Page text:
Pig Pigger Piggest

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Overview

It's the three little pigs with a whole new twist! When three brothers (Pig, Pigger, and Piggest) meet three sisters (Witch, Witcher, and Witchest) the results are a muddy mess in which they all live sloppily ever after.
< BR>
Author Rick Walton is well known for his highly entertaining illustrated books, which simultaneously teach children language arts principles. This rollicking tale is enhanced by the lively illustrations of Jimmy ...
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Overview

It's the three little pigs with a whole new twist! When three brothers (Pig, Pigger, and Piggest) meet three sisters (Witch, Witcher, and Witchest) the results are a muddy mess in which they all live sloppily ever after.
< BR>
Author Rick Walton is well known for his highly entertaining illustrated books, which simultaneously teach children language arts principles. This rollicking tale is enhanced by the lively illustrations of Jimmy Holder. Now available for the first time in paperback, Pig, Pigger, Piggest is a book your whole family will love.
< BR>
Rick Walton is the author of more than forty children's books. He lives with his wife and four children in Provo, Utah. Jimmy Holder is an illustrator who does work for magazines and advertising agencies, as well as illustrating children's picture books. He lives in Los Angeles with his wife and daughter.< BR>

When three scary witches decide they want the beautiful castles that three pigs have built for themselves, there are surprising results.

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Editorial Reviews

Publishers Weekly - Publisher's Weekly
In this unremarkable but good-humored rewriting of "The Three Little Pigs," three big pigsPig, Pigger and Piggestbuild correspondingly large castles, all of which are reduced to mudholes when each pig refuses to hand it over to the corresponding Witch, Witcher and Witchest who demands it. In the pat ending, the porcine brothers, delighted with their mudholes, propose marriage to the witches and promise to rebuild. Pictorial details continue the comparative rhetoric, boasting "cheap sheep" and "cheapest sheepest," etc. (each more absurdly broad than the last). Debut children's book illustrator Holder plays along with a jaunty, caricatured style. His slightly shiny, rotund pigsand similarly bulging bats, clouds and suits of armorgive the impression of having been inflated to the point of bursting. While Walton's (You Don't Always Get What You Hope For) playful progressive comparisons are enjoyably goofy (e.g., Pigger builds a "taller-waller, thicker-bricker castle" than Pig's tall-wall, thick-brick castle"), they don't quite sustain a narrative and grow monotonous, as nearly all refer to size. Perhaps not the funniest, it's funnier than many; and definitely a funny book. Ages 4-8. (Sept.)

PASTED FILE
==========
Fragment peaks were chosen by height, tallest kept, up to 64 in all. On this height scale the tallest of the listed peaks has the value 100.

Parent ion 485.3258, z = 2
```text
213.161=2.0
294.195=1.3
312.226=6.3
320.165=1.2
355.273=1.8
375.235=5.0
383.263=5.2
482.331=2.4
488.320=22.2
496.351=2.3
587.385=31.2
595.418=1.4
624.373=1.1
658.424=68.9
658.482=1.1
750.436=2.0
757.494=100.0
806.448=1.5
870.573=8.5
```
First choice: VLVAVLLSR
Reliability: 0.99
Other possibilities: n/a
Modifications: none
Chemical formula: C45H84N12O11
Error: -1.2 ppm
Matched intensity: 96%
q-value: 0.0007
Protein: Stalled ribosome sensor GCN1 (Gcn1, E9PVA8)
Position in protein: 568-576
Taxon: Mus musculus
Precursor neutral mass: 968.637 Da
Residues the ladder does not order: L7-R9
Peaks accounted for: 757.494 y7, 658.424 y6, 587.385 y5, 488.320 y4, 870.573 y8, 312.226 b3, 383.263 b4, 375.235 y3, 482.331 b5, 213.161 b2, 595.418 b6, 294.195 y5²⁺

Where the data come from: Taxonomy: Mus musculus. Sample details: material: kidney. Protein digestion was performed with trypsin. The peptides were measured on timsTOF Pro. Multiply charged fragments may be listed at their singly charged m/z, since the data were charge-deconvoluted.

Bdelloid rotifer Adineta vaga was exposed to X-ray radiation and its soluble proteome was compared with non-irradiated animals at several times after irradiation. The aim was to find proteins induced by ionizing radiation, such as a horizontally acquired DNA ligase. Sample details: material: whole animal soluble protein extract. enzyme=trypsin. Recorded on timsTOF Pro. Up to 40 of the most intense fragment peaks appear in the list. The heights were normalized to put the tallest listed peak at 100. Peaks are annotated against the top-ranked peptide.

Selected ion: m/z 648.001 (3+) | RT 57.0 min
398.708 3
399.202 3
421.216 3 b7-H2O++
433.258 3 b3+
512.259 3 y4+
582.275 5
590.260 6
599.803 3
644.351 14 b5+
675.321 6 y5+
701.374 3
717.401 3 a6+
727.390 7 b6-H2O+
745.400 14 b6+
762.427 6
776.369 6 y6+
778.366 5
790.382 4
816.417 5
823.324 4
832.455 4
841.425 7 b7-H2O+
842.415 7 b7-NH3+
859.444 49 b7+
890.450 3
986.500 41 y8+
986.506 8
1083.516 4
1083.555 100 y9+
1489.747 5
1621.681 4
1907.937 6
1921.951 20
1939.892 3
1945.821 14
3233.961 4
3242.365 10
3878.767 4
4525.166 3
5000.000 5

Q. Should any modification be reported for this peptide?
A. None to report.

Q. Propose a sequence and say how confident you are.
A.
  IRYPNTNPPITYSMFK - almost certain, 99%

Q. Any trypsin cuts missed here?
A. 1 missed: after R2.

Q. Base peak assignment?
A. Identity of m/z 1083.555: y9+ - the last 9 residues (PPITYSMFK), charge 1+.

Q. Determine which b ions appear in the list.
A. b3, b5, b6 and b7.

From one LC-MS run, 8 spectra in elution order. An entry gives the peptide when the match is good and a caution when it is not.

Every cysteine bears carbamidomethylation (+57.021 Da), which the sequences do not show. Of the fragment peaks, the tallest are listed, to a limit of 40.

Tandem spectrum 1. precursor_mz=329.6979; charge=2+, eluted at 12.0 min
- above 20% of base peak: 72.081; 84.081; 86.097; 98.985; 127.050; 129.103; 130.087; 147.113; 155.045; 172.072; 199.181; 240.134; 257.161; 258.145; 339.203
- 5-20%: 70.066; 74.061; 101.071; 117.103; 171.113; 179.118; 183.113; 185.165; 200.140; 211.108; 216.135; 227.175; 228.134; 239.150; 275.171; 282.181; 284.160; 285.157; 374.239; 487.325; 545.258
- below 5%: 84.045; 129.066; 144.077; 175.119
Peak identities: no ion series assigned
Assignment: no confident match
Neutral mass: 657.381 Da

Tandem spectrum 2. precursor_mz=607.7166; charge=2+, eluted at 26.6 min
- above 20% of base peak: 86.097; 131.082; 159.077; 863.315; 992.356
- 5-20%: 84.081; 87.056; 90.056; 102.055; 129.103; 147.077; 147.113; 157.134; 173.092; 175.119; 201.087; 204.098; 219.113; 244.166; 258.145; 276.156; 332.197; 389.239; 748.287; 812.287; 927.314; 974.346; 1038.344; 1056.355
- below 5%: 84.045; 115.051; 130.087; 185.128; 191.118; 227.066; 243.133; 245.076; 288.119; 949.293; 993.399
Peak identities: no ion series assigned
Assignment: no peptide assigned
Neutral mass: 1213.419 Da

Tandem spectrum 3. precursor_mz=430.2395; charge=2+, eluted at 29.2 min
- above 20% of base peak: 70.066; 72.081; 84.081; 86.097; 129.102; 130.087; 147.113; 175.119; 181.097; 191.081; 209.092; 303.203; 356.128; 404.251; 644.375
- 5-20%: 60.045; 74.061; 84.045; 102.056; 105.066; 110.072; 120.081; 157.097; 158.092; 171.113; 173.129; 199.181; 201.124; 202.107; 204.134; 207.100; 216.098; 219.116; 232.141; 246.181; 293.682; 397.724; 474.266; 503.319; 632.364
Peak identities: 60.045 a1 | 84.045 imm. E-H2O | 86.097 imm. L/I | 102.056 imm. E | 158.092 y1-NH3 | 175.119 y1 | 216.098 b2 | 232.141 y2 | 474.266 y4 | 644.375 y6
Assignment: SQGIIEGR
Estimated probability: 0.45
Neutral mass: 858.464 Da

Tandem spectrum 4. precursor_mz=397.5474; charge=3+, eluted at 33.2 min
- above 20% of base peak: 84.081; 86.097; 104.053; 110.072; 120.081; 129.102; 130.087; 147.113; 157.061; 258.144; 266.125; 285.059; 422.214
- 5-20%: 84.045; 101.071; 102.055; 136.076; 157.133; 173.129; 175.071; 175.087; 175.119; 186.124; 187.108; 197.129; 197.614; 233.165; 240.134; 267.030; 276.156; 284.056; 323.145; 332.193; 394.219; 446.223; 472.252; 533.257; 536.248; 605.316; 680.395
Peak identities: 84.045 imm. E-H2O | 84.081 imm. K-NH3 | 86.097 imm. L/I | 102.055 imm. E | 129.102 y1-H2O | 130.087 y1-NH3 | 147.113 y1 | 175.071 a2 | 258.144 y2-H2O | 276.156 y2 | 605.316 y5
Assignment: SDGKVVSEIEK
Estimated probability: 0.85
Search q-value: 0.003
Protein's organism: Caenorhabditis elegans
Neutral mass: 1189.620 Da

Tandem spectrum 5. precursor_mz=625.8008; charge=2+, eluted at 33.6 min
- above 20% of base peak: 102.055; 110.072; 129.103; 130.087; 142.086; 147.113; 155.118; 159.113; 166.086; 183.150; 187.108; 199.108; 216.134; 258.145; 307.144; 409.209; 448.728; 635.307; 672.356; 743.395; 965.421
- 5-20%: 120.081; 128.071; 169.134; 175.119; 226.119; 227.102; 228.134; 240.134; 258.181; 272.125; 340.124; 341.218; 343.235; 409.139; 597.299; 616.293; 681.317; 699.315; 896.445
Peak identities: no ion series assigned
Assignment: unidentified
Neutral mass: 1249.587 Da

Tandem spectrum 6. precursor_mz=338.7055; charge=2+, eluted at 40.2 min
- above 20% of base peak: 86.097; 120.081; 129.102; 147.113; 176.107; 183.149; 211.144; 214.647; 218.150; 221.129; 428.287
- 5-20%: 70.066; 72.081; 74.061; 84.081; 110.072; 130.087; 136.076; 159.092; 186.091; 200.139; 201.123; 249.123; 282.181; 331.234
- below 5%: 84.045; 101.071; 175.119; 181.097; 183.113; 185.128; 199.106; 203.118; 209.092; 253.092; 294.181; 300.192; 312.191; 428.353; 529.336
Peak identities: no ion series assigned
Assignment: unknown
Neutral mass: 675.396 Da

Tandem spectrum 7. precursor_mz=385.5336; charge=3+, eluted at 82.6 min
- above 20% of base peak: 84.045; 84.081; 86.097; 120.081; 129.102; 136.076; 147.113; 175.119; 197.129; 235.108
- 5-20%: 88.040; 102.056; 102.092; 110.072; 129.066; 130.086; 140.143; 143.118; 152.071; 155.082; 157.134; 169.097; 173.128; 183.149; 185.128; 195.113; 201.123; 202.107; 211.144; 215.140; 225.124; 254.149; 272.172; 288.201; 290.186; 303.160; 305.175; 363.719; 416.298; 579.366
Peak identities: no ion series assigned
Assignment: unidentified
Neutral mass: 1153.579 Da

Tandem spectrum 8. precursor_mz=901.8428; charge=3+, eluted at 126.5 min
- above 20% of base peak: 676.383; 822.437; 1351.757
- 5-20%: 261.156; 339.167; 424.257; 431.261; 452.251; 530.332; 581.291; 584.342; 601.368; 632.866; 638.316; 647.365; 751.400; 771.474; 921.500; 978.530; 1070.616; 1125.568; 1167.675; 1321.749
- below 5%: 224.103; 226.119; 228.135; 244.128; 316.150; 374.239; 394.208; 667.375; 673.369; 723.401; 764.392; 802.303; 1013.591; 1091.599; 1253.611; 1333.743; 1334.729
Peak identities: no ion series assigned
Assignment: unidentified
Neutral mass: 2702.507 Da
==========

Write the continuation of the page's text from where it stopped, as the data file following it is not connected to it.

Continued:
Children's Literature - Janet Morgan Stoeke
The three little pigs are back again. this time Pig, Pigger and Piggest, as they are known, build their brick homes against three witches. Witch, Witcher and Witchest have their ghosts (Huff & Puff, Huffer & Puffer and Huffest & Puffest) blow their houses down until they are larger and larger mud fields. The twist comes at the end, when the pigs decide that those witches make beautiful mud, and that they'd all like witches for wives. It's a little light on content and originality, yet heavy enough on silliness. The jaunty illustrations have a slick, artsy look and plenty of appeal.
School Library Journal